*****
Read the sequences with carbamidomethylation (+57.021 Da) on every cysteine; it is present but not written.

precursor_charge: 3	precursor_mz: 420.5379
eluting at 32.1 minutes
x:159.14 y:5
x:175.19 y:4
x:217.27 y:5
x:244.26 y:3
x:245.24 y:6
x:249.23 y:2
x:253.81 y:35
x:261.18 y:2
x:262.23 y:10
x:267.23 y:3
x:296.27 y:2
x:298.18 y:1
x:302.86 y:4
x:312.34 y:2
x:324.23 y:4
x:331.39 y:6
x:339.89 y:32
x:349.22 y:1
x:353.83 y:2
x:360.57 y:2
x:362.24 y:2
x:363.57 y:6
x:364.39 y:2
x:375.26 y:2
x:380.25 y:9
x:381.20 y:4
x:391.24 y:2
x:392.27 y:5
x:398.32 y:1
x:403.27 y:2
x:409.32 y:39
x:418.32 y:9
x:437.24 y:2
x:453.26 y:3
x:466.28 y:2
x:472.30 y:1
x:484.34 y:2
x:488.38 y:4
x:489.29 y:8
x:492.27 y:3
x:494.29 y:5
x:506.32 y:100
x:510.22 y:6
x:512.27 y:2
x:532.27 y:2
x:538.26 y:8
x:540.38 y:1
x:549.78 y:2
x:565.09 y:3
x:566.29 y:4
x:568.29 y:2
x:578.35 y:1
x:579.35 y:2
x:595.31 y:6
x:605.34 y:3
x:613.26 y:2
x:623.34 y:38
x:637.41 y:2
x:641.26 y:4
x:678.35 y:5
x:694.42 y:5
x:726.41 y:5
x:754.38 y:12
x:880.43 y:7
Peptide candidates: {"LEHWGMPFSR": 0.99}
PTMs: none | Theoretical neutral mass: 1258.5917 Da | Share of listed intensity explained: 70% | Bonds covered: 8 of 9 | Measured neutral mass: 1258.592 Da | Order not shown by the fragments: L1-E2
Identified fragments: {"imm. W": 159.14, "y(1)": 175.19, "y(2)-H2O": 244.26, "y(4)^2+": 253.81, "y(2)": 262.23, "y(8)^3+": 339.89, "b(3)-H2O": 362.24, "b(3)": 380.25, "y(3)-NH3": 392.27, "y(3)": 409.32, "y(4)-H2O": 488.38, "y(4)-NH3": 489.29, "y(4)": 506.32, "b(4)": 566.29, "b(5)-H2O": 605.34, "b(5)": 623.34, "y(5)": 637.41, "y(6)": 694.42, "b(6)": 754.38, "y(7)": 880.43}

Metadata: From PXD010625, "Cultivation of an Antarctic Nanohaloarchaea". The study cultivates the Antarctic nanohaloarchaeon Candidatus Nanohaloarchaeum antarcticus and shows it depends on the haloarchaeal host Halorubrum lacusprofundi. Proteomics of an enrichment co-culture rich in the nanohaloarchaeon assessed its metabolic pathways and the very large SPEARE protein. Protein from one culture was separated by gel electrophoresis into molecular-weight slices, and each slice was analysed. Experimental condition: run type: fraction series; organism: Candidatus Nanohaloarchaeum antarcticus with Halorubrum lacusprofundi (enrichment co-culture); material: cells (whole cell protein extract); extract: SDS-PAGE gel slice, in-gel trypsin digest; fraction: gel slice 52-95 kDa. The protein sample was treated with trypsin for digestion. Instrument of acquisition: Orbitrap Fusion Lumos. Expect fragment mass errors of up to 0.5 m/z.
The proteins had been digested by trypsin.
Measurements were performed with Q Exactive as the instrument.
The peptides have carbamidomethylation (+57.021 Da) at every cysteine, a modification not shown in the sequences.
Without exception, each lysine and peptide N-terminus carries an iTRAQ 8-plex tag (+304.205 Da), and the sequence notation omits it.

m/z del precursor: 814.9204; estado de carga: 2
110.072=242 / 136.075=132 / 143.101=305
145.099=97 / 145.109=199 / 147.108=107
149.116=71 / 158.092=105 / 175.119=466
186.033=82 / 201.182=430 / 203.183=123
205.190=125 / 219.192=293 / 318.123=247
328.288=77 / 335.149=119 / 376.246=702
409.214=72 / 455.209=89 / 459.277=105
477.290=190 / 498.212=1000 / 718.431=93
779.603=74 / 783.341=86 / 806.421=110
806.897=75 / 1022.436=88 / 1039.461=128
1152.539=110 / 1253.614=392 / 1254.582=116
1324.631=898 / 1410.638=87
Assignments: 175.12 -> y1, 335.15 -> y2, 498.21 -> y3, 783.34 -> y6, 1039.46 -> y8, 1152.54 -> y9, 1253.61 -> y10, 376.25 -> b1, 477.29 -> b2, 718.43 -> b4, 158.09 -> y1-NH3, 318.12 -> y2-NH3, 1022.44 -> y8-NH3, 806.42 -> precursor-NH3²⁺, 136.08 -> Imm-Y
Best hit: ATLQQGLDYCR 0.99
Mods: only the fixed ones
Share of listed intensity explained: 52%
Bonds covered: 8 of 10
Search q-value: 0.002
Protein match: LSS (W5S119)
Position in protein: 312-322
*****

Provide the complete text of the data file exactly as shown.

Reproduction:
Read the sequences with carbamidomethylation (+57.021 Da) on every cysteine; it is present but not written.

precursor_charge: 3	precursor_mz: 420.5379
eluting at 32.1 minutes
x:159.14 y:5
x:175.19 y:4
x:217.27 y:5
x:244.26 y:3
x:245.24 y:6
x:249.23 y:2
x:253.81 y:35
x:261.18 y:2
x:262.23 y:10
x:267.23 y:3
x:296.27 y:2
x:298.18 y:1
x:302.86 y:4
x:312.34 y:2
x:324.23 y:4
x:331.39 y:6
x:339.89 y:32
x:349.22 y:1
x:353.83 y:2
x:360.57 y:2
x:362.24 y:2
x:363.57 y:6
x:364.39 y:2
x:375.26 y:2
x:380.25 y:9
x:381.20 y:4
x:391.24 y:2
x:392.27 y:5
x:398.32 y:1
x:403.27 y:2
x:409.32 y:39
x:418.32 y:9
x:437.24 y:2
x:453.26 y:3
x:466.28 y:2
x:472.30 y:1
x:484.34 y:2
x:488.38 y:4
x:489.29 y:8
x:492.27 y:3
x:494.29 y:5
x:506.32 y:100
x:510.22 y:6
x:512.27 y:2
x:532.27 y:2
x:538.26 y:8
x:540.38 y:1
x:549.78 y:2
x:565.09 y:3
x:566.29 y:4
x:568.29 y:2
x:578.35 y:1
x:579.35 y:2
x:595.31 y:6
x:605.34 y:3
x:613.26 y:2
x:623.34 y:38
x:637.41 y:2
x:641.26 y:4
x:678.35 y:5
x:694.42 y:5
x:726.41 y:5
x:754.38 y:12
x:880.43 y:7
Peptide candidates: {"LEHWGMPFSR": 0.99}
PTMs: none | Theoretical neutral mass: 1258.5917 Da | Share of listed intensity explained: 70% | Bonds covered: 8 of 9 | Measured neutral mass: 1258.592 Da | Order not shown by the fragments: L1-E2
Identified fragments: {"imm. W": 159.14, "y(1)": 175.19, "y(2)-H2O": 244.26, "y(4)^2+": 253.81, "y(2)": 262.23, "y(8)^3+": 339.89, "b(3)-H2O": 362.24, "b(3)": 380.25, "y(3)-NH3": 392.27, "y(3)": 409.32, "y(4)-H2O": 488.38, "y(4)-NH3": 489.29, "y(4)": 506.32, "b(4)": 566.29, "b(5)-H2O": 605.34, "b(5)": 623.34, "y(5)": 637.41, "y(6)": 694.42, "b(6)": 754.38, "y(7)": 880.43}

Metadata: From PXD010625, "Cultivation of an Antarctic Nanohaloarchaea". The study cultivates the Antarctic nanohaloarchaeon Candidatus Nanohaloarchaeum antarcticus and shows it depends on the haloarchaeal host Halorubrum lacusprofundi. Proteomics of an enrichment co-culture rich in the nanohaloarchaeon assessed its metabolic pathways and the very large SPEARE protein. Protein from one culture was separated by gel electrophoresis into molecular-weight slices, and each slice was analysed. Experimental condition: run type: fraction series; organism: Candidatus Nanohaloarchaeum antarcticus with Halorubrum lacusprofundi (enrichment co-culture); material: cells (whole cell protein extract); extract: SDS-PAGE gel slice, in-gel trypsin digest; fraction: gel slice 52-95 kDa. The protein sample was treated with trypsin for digestion. Instrument of acquisition: Orbitrap Fusion Lumos. Expect fragment mass errors of up to 0.5 m/z.
The proteins had been digested by trypsin.
Measurements were performed with Q Exactive as the instrument.
The peptides have carbamidomethylation (+57.021 Da) at every cysteine, a modification not shown in the sequences.
Without exception, each lysine and peptide N-terminus carries an iTRAQ 8-plex tag (+304.205 Da), and the sequence notation omits it.

m/z del precursor: 814.9204; estado de carga: 2
110.072=242 / 136.075=132 / 143.101=305
145.099=97 / 145.109=199 / 147.108=107
149.116=71 / 158.092=105 / 175.119=466
186.033=82 / 201.182=430 / 203.183=123
205.190=125 / 219.192=293 / 318.123=247
328.288=77 / 335.149=119 / 376.246=702
409.214=72 / 455.209=89 / 459.277=105
477.290=190 / 498.212=1000 / 718.431=93
779.603=74 / 783.341=86 / 806.421=110
806.897=75 / 1022.436=88 / 1039.461=128
1152.539=110 / 1253.614=392 / 1254.582=116
1324.631=898 / 1410.638=87
Assignments: 175.12 -> y1, 335.15 -> y2, 498.21 -> y3, 783.34 -> y6, 1039.46 -> y8, 1152.54 -> y9, 1253.61 -> y10, 376.25 -> b1, 477.29 -> b2, 718.43 -> b4, 158.09 -> y1-NH3, 318.12 -> y2-NH3, 1022.44 -> y8-NH3, 806.42 -> precursor-NH3²⁺, 136.08 -> Imm-Y
Best hit: ATLQQGLDYCR 0.99
Mods: only the fixed ones
Share of listed intensity explained: 52%
Bonds covered: 8 of 10
Search q-value: 0.002
Protein match: LSS (W5S119)
Position in protein: 312-322